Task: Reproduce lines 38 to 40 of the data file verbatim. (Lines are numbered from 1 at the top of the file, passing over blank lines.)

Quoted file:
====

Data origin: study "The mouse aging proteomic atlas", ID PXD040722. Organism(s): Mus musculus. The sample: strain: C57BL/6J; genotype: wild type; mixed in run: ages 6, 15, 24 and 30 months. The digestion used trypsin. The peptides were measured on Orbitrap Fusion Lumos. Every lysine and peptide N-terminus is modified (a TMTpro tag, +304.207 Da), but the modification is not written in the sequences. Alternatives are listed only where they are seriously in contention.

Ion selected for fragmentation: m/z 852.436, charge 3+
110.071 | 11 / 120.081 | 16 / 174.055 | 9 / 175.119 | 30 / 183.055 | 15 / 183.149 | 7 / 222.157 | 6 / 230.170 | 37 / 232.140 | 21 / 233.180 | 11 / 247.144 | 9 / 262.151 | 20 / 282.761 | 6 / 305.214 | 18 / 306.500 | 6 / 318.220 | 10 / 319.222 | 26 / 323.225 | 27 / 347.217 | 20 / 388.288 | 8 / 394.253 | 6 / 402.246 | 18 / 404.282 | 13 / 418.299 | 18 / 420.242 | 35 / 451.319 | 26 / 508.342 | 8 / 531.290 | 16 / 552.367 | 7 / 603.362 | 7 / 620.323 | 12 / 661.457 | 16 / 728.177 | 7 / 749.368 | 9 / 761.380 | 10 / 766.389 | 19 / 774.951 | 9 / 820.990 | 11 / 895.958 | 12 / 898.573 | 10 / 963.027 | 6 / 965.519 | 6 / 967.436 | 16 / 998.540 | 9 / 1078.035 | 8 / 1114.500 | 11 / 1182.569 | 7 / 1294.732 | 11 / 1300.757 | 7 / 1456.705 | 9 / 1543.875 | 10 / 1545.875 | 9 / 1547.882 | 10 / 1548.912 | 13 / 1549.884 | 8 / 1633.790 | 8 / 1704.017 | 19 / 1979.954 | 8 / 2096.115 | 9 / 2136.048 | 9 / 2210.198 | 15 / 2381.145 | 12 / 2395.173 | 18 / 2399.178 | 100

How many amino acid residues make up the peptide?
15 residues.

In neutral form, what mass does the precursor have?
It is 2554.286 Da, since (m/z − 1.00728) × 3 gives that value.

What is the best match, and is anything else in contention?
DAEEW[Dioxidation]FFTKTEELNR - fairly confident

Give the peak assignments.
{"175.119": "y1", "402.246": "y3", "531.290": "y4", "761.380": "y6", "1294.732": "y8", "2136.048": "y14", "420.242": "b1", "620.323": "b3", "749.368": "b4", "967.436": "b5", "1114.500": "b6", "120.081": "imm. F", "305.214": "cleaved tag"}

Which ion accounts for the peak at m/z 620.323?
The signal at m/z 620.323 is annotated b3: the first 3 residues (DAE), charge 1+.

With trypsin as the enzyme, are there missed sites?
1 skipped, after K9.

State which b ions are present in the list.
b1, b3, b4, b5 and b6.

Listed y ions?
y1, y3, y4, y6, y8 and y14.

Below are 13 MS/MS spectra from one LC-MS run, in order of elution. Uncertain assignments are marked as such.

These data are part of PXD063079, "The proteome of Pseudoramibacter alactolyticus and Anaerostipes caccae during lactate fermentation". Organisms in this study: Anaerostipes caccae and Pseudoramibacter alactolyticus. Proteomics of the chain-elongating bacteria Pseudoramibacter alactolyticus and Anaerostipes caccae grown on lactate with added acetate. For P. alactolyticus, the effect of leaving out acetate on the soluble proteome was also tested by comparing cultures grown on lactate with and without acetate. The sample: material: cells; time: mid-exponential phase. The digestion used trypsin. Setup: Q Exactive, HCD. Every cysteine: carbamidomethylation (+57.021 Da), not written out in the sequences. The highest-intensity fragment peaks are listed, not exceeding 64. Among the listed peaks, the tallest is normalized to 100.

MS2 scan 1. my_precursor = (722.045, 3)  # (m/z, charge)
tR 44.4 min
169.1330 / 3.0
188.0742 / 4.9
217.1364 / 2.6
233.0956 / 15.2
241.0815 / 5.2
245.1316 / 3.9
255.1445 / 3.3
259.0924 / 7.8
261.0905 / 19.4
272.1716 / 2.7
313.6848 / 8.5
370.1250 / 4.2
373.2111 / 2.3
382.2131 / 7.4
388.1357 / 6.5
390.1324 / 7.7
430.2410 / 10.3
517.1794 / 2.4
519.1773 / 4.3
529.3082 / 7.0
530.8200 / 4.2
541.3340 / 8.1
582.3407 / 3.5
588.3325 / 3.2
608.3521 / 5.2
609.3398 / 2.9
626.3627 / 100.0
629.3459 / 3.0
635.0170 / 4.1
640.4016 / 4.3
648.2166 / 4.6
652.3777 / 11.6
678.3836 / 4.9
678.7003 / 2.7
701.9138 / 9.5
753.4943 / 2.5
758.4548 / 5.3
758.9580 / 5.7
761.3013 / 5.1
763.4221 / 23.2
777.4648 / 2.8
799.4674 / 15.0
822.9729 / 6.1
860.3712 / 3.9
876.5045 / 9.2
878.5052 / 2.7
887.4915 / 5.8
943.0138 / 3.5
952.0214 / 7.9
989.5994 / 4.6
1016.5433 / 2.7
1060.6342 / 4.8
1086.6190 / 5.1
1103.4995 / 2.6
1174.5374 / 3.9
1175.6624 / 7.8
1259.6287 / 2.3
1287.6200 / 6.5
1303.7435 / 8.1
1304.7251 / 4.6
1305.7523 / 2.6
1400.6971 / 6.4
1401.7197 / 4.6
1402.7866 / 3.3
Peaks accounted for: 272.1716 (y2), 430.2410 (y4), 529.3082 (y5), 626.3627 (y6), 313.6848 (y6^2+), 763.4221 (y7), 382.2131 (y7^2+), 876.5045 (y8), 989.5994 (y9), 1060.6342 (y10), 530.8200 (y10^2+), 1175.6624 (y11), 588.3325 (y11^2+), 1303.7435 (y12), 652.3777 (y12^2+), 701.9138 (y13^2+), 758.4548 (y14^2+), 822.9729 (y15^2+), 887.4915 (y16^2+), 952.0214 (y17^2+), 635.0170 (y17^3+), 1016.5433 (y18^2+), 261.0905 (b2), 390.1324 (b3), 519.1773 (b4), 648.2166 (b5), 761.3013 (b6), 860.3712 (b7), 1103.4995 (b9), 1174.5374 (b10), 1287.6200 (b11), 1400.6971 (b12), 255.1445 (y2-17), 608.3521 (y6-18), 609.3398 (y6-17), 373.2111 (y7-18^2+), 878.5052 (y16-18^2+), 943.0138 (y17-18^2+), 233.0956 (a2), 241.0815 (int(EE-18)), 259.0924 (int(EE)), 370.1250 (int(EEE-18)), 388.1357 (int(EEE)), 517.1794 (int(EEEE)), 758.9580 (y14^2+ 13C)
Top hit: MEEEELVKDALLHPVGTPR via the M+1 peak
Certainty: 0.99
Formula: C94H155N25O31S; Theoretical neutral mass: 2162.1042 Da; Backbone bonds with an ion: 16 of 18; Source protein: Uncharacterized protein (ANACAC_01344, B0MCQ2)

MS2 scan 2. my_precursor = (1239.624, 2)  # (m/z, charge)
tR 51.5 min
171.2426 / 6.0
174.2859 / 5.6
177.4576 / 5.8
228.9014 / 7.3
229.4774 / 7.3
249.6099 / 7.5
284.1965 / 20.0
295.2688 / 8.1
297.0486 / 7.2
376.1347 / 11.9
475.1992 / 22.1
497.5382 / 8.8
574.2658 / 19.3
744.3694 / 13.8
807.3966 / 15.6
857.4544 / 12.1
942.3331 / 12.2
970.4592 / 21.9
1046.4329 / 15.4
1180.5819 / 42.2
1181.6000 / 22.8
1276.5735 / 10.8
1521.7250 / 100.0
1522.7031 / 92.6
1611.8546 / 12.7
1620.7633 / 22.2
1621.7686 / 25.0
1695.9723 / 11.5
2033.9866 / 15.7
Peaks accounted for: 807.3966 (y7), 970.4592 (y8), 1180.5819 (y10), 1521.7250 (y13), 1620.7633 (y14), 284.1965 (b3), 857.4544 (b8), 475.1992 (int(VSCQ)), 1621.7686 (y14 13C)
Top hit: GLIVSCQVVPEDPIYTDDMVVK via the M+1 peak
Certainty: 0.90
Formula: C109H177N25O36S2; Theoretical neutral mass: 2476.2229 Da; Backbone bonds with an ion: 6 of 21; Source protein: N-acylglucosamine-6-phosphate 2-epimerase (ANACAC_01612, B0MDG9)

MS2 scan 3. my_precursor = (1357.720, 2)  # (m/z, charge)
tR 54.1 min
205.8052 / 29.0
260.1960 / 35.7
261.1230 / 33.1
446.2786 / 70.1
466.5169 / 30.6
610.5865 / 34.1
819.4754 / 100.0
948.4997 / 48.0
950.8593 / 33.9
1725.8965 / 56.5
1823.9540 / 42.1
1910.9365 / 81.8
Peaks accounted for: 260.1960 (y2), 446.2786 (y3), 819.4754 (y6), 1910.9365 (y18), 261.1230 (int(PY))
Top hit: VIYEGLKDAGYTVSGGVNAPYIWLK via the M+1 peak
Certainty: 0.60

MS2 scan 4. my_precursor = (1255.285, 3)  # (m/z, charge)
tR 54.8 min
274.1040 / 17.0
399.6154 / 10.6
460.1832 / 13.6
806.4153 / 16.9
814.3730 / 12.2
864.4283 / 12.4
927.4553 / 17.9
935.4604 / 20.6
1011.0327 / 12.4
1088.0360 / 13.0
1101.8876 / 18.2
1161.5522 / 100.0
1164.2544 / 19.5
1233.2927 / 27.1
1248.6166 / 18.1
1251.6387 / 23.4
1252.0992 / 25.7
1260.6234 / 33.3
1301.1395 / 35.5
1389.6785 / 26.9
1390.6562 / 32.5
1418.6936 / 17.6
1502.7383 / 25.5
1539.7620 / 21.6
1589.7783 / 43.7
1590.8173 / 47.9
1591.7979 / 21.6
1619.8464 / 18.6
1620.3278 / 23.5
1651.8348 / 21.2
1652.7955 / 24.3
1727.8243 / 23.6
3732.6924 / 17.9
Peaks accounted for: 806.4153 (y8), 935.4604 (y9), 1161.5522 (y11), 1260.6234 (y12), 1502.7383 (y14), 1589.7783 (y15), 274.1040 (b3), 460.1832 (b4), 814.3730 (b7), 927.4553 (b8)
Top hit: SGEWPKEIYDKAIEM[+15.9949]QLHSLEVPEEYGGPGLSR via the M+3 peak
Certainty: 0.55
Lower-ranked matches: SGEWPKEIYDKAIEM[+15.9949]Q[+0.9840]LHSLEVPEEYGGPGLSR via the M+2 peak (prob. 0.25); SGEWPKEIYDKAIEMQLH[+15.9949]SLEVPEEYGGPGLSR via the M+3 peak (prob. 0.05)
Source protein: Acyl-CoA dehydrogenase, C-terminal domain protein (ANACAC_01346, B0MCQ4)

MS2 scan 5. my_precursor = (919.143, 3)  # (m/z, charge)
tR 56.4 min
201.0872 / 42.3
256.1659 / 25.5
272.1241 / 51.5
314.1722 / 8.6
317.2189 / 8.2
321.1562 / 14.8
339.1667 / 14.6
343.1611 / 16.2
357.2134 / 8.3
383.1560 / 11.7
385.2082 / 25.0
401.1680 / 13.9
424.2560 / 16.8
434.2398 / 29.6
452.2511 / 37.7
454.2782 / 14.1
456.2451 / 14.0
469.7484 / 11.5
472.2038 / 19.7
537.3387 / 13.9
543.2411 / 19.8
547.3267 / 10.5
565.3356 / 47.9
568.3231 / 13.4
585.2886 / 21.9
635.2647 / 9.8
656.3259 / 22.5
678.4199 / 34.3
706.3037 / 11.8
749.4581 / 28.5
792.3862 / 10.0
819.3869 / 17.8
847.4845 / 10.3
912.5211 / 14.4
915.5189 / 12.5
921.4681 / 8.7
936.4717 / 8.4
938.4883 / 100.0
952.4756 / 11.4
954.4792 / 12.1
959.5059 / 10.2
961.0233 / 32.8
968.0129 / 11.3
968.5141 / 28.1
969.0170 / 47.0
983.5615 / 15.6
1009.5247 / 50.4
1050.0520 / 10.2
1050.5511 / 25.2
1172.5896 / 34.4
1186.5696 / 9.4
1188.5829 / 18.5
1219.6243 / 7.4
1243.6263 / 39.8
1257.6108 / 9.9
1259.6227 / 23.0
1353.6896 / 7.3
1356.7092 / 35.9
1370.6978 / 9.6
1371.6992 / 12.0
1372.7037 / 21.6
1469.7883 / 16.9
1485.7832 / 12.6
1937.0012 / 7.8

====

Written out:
388.1357 / 6.5
390.1324 / 7.7
430.2410 / 10.3